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June 05, 2007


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Dan Bassill

I appreciate these ideas. I'd like to find ways to make them come to life.

I feel that the current way many non profits work, is that they are single agents, competing with everyone else for those enlightend donors. If you can picture a million marbles in a huge bowl, with 1,000 different colors, representing the different causes that donors, non profits, and advisors identfy with, it's pretty difficult for most non profits to connect with the donors and advisors that are interested in the same cause.

However, in the spirit of Getting Donors, Advisors, and Nonprofits on the same page." , what would it take to organize each of these 1000 colored marbles into groups, or smaller circles, where the donors, non profits and advisors are all talking to each other, or at least have a better chance of meeting others who share a similar interest?


Begin by thinking of how you might serve the enlightened donor? Engage with them, but cut them enough slack so that your network and events are a good place for them to hang out and get involved even if their current giving mostly goes elsewhere? Think about each nonprofit making an effort to uplift giving, so that each benefits directly or indirectly. Leave a Legacy takes this philosophy.

Jeremy Gregg

The idea is noble and timely, and my hope is that the current trend for "giving now" moves beyond the famously wealthy (Warren Buffett, Boone Pickens, etc.) and down to the less famously, but still extravangently, wealthy people of our world.

My concern with implementation is single: we non-profits rarely are in a position to focus on the long-term cultivation of donors necessary for such a quest. It is one thing for Charles Collier to adopt such a stance, as he sits atop one of the world's largest piles of gold (Harvard's endowment). For him, there is no desperation to pay his own salary or keep the lights on in the library.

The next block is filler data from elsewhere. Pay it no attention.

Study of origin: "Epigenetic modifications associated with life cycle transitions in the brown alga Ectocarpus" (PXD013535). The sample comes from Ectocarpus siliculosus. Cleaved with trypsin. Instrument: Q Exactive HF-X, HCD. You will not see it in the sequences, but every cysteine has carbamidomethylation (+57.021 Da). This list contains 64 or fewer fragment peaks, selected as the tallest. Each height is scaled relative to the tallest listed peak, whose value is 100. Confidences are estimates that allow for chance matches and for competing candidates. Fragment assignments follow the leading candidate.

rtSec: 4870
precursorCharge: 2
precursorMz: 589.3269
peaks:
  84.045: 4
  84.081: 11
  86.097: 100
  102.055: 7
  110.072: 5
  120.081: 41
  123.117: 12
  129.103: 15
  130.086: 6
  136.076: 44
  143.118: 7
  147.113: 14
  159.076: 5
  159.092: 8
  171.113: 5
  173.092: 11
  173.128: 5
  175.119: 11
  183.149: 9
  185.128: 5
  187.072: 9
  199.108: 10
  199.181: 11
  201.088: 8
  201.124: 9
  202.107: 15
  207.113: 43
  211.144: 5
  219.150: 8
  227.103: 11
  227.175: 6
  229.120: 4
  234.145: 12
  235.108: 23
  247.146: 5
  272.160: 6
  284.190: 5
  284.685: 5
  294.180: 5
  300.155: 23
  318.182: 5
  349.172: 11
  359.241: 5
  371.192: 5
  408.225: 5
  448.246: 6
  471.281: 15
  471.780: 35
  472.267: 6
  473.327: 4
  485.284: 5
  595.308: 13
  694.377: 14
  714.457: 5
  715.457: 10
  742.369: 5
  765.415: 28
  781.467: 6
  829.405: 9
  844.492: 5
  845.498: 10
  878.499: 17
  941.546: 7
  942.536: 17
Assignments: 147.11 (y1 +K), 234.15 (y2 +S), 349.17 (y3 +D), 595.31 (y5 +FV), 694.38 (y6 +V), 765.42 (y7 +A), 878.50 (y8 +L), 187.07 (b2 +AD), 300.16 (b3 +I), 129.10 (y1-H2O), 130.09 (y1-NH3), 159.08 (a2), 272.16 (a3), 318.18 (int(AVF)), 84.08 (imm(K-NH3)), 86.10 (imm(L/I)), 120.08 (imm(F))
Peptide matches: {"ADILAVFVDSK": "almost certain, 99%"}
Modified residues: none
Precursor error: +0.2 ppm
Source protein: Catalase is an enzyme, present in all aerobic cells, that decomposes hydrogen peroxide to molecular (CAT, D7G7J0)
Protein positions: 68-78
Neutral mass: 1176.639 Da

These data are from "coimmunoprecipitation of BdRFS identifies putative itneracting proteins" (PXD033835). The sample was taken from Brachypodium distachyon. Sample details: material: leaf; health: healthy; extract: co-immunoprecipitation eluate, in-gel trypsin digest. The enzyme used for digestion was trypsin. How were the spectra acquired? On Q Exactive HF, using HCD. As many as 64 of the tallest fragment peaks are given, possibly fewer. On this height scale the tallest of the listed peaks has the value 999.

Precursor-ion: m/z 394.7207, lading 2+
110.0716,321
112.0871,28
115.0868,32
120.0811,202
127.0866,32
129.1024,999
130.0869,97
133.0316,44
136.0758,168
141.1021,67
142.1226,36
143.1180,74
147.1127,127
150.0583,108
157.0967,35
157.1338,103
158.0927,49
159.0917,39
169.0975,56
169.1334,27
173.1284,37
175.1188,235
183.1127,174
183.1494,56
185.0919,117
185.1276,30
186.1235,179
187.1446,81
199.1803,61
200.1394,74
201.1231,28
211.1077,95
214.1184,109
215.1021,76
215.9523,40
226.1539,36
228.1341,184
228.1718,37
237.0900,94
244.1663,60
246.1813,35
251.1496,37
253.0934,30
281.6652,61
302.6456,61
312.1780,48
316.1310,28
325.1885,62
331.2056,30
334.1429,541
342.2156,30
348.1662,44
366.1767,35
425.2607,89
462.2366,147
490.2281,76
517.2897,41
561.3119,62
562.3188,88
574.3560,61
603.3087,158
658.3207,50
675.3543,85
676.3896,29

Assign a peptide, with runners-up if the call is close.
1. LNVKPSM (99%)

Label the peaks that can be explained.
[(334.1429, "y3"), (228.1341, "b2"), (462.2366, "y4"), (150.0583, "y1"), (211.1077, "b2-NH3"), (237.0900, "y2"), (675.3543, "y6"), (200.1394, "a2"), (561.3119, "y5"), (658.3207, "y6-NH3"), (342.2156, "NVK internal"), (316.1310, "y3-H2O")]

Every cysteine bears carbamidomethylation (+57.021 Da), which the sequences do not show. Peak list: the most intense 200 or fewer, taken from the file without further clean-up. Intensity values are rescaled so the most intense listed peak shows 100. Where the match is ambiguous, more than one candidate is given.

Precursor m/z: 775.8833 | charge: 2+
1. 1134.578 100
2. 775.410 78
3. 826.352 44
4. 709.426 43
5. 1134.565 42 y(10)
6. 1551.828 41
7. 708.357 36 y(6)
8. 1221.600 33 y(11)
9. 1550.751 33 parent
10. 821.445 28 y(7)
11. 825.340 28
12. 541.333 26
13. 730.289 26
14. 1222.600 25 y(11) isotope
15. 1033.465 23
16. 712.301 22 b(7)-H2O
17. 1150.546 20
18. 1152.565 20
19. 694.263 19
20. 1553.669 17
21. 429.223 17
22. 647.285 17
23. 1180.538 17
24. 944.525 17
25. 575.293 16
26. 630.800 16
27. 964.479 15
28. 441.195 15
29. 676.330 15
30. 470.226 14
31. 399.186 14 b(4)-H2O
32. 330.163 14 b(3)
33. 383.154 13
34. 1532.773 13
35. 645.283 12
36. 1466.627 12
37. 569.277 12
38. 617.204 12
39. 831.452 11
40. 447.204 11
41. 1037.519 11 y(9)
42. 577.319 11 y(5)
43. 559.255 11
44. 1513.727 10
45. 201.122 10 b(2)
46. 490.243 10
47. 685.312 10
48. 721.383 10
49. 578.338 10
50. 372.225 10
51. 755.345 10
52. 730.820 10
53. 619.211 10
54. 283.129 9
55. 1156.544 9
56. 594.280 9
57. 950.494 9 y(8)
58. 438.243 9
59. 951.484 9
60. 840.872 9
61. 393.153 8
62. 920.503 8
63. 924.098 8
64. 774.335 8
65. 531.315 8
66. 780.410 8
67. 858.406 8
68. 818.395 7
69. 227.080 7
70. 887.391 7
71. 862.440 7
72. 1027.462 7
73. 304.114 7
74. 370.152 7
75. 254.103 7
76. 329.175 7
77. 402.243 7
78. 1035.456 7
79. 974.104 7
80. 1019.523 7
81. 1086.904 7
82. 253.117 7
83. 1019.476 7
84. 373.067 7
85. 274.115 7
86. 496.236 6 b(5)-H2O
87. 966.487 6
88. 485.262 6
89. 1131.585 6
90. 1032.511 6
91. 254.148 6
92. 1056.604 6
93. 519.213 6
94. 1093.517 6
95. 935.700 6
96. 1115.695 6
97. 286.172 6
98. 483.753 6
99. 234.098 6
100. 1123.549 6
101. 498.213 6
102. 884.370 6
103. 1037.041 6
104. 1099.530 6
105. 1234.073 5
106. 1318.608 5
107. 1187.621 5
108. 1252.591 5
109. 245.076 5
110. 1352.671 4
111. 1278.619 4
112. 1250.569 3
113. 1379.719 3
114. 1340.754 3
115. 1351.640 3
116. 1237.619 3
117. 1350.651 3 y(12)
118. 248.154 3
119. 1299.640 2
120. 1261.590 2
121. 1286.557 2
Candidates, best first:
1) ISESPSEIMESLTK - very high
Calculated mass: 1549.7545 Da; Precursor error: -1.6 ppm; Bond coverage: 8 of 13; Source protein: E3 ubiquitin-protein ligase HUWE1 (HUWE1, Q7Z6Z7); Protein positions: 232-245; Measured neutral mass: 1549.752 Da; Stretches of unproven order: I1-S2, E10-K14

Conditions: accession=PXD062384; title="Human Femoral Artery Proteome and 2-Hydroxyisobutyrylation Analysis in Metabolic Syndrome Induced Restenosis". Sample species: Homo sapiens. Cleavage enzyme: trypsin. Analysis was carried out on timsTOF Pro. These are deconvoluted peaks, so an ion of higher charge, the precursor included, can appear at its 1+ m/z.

That being said, I think that the first step is to get non-profits' boards involved in this process. Anyone willing to step up to the plate to serve as a trustee should be willing to spend a few hours additional time pondering the impact of their life's philanthropy.

Of course, every board is different. I currently work for an organization that struggles to get a quorum at our quarterly meetings (that's right, not monthly but quarterly). I am afraid that we would struggle to get anyone to attend an event like this... even though our intent would be pure, the perception would be that we want them to write us even more heavily into their will (i.e. we are thinking of killing them off to get the big bucks).

I think that what is required is first getting one person on the board to buy in: a champion who can rally the troops to get involved in this. I have serious doubts that staff, particularly non-CEO staff like development officers, would have any success at such a venture.

So, Phil.... you looking for a board to serve on? :)


Good input, Jeremy. Where is the best place in Dallas for social justice funders to come together to talk about money, family, race, poverty, and what we owe one another as human beings? A bookstore in Highland Park, the all white bubble? Communities Foundation of TX? Dallas Foundation? How about the conference room at CDM over the community food pantry on Thursday nights from 7 - 9 pm? Would anyone show up? If not what have we lost? But if we did this for awhile and a few do show up and go on to make positive changes in their plans, that would be a good thing for Dallas, and for the donors too. The venue would be CDM; the topic would wealth, family, and community.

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